A new National Labor Relations Board (NLRB) rule giving companies control over the provision of crucial working conditions for franchise and contract workers, could negatively affect the workers’ ability to request for the essential equipment and safety measures needed in the fight against the coronavirus. The rule, which was published in the agency’s register in February, took effect on April 27.
The rule says companies can be considered “joint employers” if the companies have direct control over the worker’s essential working conditions. Initially, companies were deemed to be joint employers if they had indirect control over the essential working conditions.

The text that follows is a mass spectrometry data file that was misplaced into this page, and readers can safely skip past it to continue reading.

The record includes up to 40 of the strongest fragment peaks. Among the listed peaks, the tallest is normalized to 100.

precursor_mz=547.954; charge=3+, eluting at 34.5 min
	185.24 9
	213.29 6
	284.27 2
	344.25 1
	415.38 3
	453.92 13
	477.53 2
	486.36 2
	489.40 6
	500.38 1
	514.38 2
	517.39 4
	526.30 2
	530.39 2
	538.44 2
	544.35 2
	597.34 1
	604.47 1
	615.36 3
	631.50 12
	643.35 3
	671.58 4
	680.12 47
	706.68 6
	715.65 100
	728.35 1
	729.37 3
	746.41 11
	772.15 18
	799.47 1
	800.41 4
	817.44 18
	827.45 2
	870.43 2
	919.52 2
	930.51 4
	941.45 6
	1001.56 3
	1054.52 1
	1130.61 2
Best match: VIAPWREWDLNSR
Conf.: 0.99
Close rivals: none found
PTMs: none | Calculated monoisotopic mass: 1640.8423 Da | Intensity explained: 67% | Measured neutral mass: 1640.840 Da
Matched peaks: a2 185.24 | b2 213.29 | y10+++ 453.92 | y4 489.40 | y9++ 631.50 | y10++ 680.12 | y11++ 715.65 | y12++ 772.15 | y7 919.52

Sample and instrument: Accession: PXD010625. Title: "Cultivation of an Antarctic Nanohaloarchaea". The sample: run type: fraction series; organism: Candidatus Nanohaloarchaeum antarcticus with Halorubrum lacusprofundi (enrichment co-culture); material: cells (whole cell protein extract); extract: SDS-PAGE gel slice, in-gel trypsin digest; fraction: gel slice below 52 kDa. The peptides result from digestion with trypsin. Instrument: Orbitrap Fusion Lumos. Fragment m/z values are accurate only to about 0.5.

Contract employees working in America’s fast-food restaurants, warehouses, and hospitals may now be faced with many challenges in their attempt to request for protective gear and other safety conditions during the fight against the global pandemic Covid-19.
The worker’s advocates and unions have criticized the move as it excludes safety and health from the list of necessary conditions for companies to be considered a joint employer.
The joint employer standard rule change has been sought for many years by companies like McDonald’s Corp. and many others that hire franchise workers or contract employees.